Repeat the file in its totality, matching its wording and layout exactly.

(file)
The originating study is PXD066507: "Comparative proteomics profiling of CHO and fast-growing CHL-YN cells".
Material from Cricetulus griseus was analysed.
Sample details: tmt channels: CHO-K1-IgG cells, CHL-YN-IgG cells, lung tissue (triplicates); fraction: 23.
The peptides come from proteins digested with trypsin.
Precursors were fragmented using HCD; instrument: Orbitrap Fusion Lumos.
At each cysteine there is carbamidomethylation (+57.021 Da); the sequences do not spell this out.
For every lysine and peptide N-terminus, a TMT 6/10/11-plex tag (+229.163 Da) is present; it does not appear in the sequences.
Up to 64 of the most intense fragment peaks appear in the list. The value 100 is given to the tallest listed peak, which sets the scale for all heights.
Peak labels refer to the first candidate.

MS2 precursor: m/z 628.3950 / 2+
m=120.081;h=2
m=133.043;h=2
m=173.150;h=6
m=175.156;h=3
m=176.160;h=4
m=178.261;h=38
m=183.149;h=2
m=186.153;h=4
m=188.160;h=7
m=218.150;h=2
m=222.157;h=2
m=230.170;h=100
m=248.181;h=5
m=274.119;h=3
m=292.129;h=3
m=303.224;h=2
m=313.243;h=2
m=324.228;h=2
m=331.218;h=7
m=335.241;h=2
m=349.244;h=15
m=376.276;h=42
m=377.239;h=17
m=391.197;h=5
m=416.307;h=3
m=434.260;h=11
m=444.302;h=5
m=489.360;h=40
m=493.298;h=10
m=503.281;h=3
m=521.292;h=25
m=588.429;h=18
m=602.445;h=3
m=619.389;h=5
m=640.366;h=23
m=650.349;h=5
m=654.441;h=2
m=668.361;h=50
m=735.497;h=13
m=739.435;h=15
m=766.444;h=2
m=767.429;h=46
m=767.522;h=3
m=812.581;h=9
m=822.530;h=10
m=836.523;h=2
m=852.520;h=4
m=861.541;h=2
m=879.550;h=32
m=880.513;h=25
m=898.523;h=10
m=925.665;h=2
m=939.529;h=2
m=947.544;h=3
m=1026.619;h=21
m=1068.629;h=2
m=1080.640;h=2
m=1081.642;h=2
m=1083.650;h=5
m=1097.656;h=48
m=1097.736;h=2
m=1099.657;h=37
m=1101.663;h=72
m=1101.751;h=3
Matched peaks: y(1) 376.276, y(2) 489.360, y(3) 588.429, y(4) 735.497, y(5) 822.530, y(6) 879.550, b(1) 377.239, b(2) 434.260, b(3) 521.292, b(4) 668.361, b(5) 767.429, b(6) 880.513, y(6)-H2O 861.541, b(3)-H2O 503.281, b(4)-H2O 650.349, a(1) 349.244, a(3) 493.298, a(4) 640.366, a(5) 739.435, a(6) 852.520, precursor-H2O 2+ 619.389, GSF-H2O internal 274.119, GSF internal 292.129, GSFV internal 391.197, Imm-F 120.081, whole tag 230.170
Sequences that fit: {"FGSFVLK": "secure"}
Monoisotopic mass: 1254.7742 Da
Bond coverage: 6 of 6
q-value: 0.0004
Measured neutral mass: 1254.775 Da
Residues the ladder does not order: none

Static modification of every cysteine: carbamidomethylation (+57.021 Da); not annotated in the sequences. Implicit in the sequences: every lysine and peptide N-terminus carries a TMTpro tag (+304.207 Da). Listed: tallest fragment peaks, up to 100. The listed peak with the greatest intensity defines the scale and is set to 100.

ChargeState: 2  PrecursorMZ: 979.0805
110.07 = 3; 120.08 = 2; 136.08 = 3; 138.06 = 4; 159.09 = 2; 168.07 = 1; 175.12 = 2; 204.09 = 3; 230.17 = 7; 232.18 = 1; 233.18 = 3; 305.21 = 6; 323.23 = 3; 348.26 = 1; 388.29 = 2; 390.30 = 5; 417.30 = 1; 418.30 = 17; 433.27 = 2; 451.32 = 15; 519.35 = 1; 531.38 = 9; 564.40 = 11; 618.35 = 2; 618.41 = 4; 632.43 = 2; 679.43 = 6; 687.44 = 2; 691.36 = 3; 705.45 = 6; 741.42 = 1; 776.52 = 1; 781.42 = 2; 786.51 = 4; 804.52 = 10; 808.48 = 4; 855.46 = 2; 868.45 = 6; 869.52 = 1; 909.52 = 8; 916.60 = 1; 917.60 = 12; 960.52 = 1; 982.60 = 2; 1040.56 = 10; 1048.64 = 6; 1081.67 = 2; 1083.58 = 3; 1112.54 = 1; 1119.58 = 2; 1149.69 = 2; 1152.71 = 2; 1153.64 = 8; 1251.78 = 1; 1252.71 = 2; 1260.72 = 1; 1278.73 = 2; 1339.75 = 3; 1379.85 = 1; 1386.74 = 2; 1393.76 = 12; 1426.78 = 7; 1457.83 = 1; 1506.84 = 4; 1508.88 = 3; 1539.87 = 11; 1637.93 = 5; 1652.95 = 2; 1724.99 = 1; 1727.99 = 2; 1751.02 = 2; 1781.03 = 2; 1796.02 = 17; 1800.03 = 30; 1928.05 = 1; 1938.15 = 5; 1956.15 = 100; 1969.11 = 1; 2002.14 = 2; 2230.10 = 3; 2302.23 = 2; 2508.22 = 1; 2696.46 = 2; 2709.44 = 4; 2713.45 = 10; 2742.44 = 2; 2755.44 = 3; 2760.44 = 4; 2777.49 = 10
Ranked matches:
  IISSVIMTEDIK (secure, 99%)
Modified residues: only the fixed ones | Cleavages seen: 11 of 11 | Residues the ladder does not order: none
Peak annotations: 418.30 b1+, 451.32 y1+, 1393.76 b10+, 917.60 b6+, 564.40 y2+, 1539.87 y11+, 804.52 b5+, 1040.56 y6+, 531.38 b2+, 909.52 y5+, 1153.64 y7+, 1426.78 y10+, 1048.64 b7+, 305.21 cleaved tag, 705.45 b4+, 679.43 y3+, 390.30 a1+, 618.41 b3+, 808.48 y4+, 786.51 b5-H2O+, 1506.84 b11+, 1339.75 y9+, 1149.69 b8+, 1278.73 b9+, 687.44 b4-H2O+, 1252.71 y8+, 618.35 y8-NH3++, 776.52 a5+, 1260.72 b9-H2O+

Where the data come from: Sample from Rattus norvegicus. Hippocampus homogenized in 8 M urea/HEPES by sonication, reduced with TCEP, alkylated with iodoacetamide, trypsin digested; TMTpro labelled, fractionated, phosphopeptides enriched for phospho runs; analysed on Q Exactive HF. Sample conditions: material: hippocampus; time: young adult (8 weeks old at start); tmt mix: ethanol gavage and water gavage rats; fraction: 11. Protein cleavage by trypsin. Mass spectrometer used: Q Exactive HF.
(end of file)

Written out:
The originating study is PXD066507: "Comparative proteomics profiling of CHO and fast-growing CHL-YN cells".
Material from Cricetulus griseus was analysed.
Sample details: tmt channels: CHO-K1-IgG cells, CHL-YN-IgG cells, lung tissue (triplicates); fraction: 23.
The peptides come from proteins digested with trypsin.
Precursors were fragmented using HCD; instrument: Orbitrap Fusion Lumos.
At each cysteine there is carbamidomethylation (+57.021 Da); the sequences do not spell this out.
For every lysine and peptide N-terminus, a TMT 6/10/11-plex tag (+229.163 Da) is present; it does not appear in the sequences.
Up to 64 of the most intense fragment peaks appear in the list. The value 100 is given to the tallest listed peak, which sets the scale for all heights.
Peak labels refer to the first candidate.

MS2 precursor: m/z 628.3950 / 2+
m=120.081;h=2
m=133.043;h=2
m=173.150;h=6
m=175.156;h=3
m=176.160;h=4
m=178.261;h=38
m=183.149;h=2
m=186.153;h=4
m=188.160;h=7
m=218.150;h=2
m=222.157;h=2
m=230.170;h=100
m=248.181;h=5
m=274.119;h=3
m=292.129;h=3
m=303.224;h=2
m=313.243;h=2
m=324.228;h=2
m=331.218;h=7
m=335.241;h=2
m=349.244;h=15
m=376.276;h=42
m=377.239;h=17
m=391.197;h=5
m=416.307;h=3
m=434.260;h=11
m=444.302;h=5
m=489.360;h=40
m=493.298;h=10
m=503.281;h=3
m=521.292;h=25
m=588.429;h=18
m=602.445;h=3
m=619.389;h=5
m=640.366;h=23
m=650.349;h=5
m=654.441;h=2
m=668.361;h=50
m=735.497;h=13
m=739.435;h=15
m=766.444;h=2
m=767.429;h=46
m=767.522;h=3
m=812.581;h=9
m=822.530;h=10
m=836.523;h=2
m=852.520;h=4
m=861.541;h=2
m=879.550;h=32
m=880.513;h=25
m=898.523;h=10
m=925.665;h=2
m=939.529;h=2
m=947.544;h=3
m=1026.619;h=21
m=1068.629;h=2
m=1080.640;h=2
m=1081.642;h=2
m=1083.650;h=5
m=1097.656;h=48
m=1097.736;h=2
m=1099.657;h=37
m=1101.663;h=72
m=1101.751;h=3
Matched peaks: y(1) 376.276, y(2) 489.360, y(3) 588.429, y(4) 735.497, y(5) 822.530, y(6) 879.550, b(1) 377.239, b(2) 434.260, b(3) 521.292, b(4) 668.361, b(5) 767.429, b(6) 880.513, y(6)-H2O 861.541, b(3)-H2O 503.281, b(4)-H2O 650.349, a(1) 349.244, a(3) 493.298, a(4) 640.366, a(5) 739.435, a(6) 852.520, precursor-H2O 2+ 619.389, GSF-H2O internal 274.119, GSF internal 292.129, GSFV internal 391.197, Imm-F 120.081, whole tag 230.170
Sequences that fit: {"FGSFVLK": "secure"}
Monoisotopic mass: 1254.7742 Da
Bond coverage: 6 of 6
q-value: 0.0004
Measured neutral mass: 1254.775 Da
Residues the ladder does not order: none

Static modification of every cysteine: carbamidomethylation (+57.021 Da); not annotated in the sequences. Implicit in the sequences: every lysine and peptide N-terminus carries a TMTpro tag (+304.207 Da). Listed: tallest fragment peaks, up to 100. The listed peak with the greatest intensity defines the scale and is set to 100.

ChargeState: 2  PrecursorMZ: 979.0805
110.07 = 3; 120.08 = 2; 136.08 = 3; 138.06 = 4; 159.09 = 2; 168.07 = 1; 175.12 = 2; 204.09 = 3; 230.17 = 7; 232.18 = 1; 233.18 = 3; 305.21 = 6; 323.23 = 3; 348.26 = 1; 388.29 = 2; 390.30 = 5; 417.30 = 1; 418.30 = 17; 433.27 = 2; 451.32 = 15; 519.35 = 1; 531.38 = 9; 564.40 = 11; 618.35 = 2; 618.41 = 4; 632.43 = 2; 679.43 = 6; 687.44 = 2; 691.36 = 3; 705.45 = 6; 741.42 = 1; 776.52 = 1; 781.42 = 2; 786.51 = 4; 804.52 = 10; 808.48 = 4; 855.46 = 2; 868.45 = 6; 869.52 = 1; 909.52 = 8; 916.60 = 1; 917.60 = 12; 960.52 = 1; 982.60 = 2; 1040.56 = 10; 1048.64 = 6; 1081.67 = 2; 1083.58 = 3; 1112.54 = 1; 1119.58 = 2; 1149.69 = 2; 1152.71 = 2; 1153.64 = 8; 1251.78 = 1; 1252.71 = 2; 1260.72 = 1; 1278.73 = 2; 1339.75 = 3; 1379.85 = 1; 1386.74 = 2; 1393.76 = 12; 1426.78 = 7; 1457.83 = 1; 1506.84 = 4; 1508.88 = 3; 1539.87 = 11; 1637.93 = 5; 1652.95 = 2; 1724.99 = 1; 1727.99 = 2; 1751.02 = 2; 1781.03 = 2; 1796.02 = 17; 1800.03 = 30; 1928.05 = 1; 1938.15 = 5; 1956.15 = 100; 1969.11 = 1; 2002.14 = 2; 2230.10 = 3; 2302.23 = 2; 2508.22 = 1; 2696.46 = 2; 2709.44 = 4; 2713.45 = 10; 2742.44 = 2; 2755.44 = 3; 2760.44 = 4; 2777.49 = 10
Ranked matches:
  IISSVIMTEDIK (secure, 99%)
Modified residues: only the fixed ones | Cleavages seen: 11 of 11 | Residues the ladder does not order: none
Peak annotations: 418.30 b1+, 451.32 y1+, 1393.76 b10+, 917.60 b6+, 564.40 y2+, 1539.87 y11+, 804.52 b5+, 1040.56 y6+, 531.38 b2+, 909.52 y5+, 1153.64 y7+, 1426.78 y10+, 1048.64 b7+, 305.21 cleaved tag, 705.45 b4+, 679.43 y3+, 390.30 a1+, 618.41 b3+, 808.48 y4+, 786.51 b5-H2O+, 1506.84 b11+, 1339.75 y9+, 1149.69 b8+, 1278.73 b9+, 687.44 b4-H2O+, 1252.71 y8+, 618.35 y8-NH3++, 776.52 a5+, 1260.72 b9-H2O+

Where the data come from: Sample from Rattus norvegicus. Hippocampus homogenized in 8 M urea/HEPES by sonication, reduced with TCEP, alkylated with iodoacetamide, trypsin digested; TMTpro labelled, fractionated, phosphopeptides enriched for phospho runs; analysed on Q Exactive HF. Sample conditions: material: hippocampus; time: young adult (8 weeks old at start); tmt mix: ethanol gavage and water gavage rats; fraction: 11. Protein cleavage by trypsin. Mass spectrometer used: Q Exactive HF.